Monday Bookishness – Hans Holbein and the Wolf Hall trilogy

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Hans Holbein the Younger (1497 – 1543)

I’m reading The Mirror and the Light by Hilary Mantel right now and one of my favorite characters across the trilogy is the painter Hans, the younger Holbein. Throughout the books, Hans is busy painting portraits and I thought it would be fun to bring together the paintings referenced in the novels.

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Thomas Cromwell (from http://www.hans-holbein.org)

One of my favourite parts of Wolf Hall is when Thomas Cromwell gets to look at his own portrait, as painted by his good friend Hans. Perhaps he might have felt a bit better about it if he had looked at Hans’ self-portrait too. As it is, Cromwell has to content with himself with his son, Gregory’s casual surprise that his father hasn’t always known he has the face of a murderer.

By book 3, Gregory is old enough to be married and his busy father pairs him up with no less than Queen Jane’s sister, Elizabeth. Here they are:

Which takes me to other royal women. Here’s a Holbein sketch believed to be Anne Boleyn and his portrait of Henry’s fourth wife (for all of six months) Anne of Cleves. Now I am only on p579, but I’m pretty sure this portrait will rate a mention before the story is complete.

And what about Henry, the ‘mirror and the light’ I believe (or at least the mirror anyway… Cromwell might be the light. Again, I’ve not finished the book yet.) Here he is in all his familiar glory…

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Henry VIII by Hans Holbein

Holbein’s time spent painting this next picture (or as it was then, mural, on the walls of Whitehall) also comes up in The Mirror and the Light. Even though the original (as well as the portrait of Henry above) was destroyed by a fire in Whitehall in 1698, thankfully there was a strong tradition of copying famous and well-loved images. Here then is a copy of Holbein’s mural of Henry and Jane, imagined with Henry’s parents, Henry VII and Elizabeth of York.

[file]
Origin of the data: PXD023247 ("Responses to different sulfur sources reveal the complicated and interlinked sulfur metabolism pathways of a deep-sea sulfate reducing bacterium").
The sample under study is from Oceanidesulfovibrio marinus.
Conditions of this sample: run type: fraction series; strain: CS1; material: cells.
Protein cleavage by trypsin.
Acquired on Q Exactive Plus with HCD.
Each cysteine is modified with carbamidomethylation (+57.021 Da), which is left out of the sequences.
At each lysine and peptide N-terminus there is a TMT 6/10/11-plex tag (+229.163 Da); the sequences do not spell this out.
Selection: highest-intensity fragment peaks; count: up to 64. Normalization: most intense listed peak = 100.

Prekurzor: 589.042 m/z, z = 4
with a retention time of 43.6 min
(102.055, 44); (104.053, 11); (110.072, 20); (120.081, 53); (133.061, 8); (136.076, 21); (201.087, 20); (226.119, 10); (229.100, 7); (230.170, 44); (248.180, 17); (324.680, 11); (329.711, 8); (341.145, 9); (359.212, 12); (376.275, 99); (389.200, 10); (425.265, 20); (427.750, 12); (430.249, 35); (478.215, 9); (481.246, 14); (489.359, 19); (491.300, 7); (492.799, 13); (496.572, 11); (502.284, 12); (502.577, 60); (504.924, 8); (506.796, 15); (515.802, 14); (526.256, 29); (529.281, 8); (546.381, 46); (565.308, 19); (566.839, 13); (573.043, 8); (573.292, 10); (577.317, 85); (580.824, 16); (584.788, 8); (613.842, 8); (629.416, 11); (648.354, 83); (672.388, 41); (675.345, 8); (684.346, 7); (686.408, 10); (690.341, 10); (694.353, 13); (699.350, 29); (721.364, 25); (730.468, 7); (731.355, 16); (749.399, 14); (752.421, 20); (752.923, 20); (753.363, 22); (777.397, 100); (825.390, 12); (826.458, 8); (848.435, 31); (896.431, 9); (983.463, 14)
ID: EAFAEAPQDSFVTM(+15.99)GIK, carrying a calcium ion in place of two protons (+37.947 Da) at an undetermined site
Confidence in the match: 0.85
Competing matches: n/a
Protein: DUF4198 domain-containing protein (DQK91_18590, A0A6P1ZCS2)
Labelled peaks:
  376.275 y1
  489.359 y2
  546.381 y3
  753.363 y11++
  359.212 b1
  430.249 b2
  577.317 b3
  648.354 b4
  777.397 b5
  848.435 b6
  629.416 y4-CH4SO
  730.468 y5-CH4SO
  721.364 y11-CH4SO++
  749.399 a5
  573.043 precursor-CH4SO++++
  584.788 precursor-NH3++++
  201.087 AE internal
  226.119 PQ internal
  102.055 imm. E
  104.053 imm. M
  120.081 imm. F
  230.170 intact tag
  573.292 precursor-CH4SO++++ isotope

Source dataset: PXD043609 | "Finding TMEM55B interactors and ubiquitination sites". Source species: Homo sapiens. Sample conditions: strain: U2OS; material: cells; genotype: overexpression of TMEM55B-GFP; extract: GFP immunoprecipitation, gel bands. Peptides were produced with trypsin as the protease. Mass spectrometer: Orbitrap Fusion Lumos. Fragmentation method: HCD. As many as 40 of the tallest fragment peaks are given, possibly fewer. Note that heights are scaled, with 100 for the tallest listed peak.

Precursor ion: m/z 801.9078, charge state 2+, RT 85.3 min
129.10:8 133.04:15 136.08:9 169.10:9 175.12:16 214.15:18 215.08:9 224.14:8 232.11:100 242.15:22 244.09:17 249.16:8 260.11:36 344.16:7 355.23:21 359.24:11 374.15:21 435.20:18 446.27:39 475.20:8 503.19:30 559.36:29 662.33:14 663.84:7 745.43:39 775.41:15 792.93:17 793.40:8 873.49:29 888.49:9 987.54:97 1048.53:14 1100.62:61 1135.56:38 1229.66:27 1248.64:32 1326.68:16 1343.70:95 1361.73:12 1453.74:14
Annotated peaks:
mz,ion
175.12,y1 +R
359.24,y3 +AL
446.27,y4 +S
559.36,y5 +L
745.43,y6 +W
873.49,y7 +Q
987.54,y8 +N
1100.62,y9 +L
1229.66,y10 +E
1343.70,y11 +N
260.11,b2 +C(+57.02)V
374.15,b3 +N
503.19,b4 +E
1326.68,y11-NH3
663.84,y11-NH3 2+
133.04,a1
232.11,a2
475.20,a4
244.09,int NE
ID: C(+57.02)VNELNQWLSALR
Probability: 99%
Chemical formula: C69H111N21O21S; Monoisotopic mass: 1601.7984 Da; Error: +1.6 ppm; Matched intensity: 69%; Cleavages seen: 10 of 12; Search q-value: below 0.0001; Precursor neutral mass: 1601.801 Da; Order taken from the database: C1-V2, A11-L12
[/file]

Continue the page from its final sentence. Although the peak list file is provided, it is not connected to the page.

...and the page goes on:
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But where I started all this today, was with a description in the novel of Holbein painting of someone who is barely a character at all. Meeting the new French ambassador, Marillac, Cromwell mentions a previous ambassador, Dinteville, now disgraced. He “thinks of the ambassador, muffled in his furs, splendid as Hans painted him: the broken lute string, the skull badge he retained in his cap.” Here he is on the left:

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Jean de Dinteville & Georges de Selve

With under 200 pages to go, I wonder how much more I will hear or see of Hans Holbein? If anything comes up, I’ll be sure to come back and update this post!


….. and I’m back! I flew through the last chapters and have a couple more Holbein portraits to add for the record. First here’s Christina of Denmark (also somewhat confusingly to my mind, the Duchess of Milan) who Henry seems to favour in looks over Anne of Cleves. Not sure I’m seeing what he was seeing but you can make your own mind up…

And lastly here’s Henry’s son Edward, whose painting gets a mention when it is presented to the King as a gift. Yet another incredible painting!

1024px-Hans_Holbein_the_Younger_-_Edward_VI_as_a_Child_-_Google_Art_Project


 

Monday bookishness – The Lost Orphan by Stacey Halls

Okay. New week, new plan. Every Monday I’m going to post something about a book I want to read/want to recommend/have on my mind.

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Stacey Halls

And so I’m kicking off with a new piece I have up on the Historical Novel Society website, based on a Q&A I was lucky enough to do with historical novelist Stacey Halls. I’ve read both Hall’s books now and am a definite fan. There are so many great books about these days, but I’d put her very high on my list of go-to authors. The Lost Orphan (The Foundling in the UK) is one of my favourite books so far this year.

Forced to abandon your child into public care with only a token and a number to trace them again by, what token might you choose?

You can read my write up by clicking here:HNS1But here is the full set of my questions and Stacy’s answers:

What was the original spark for the novel?

lost orphan
American title/cover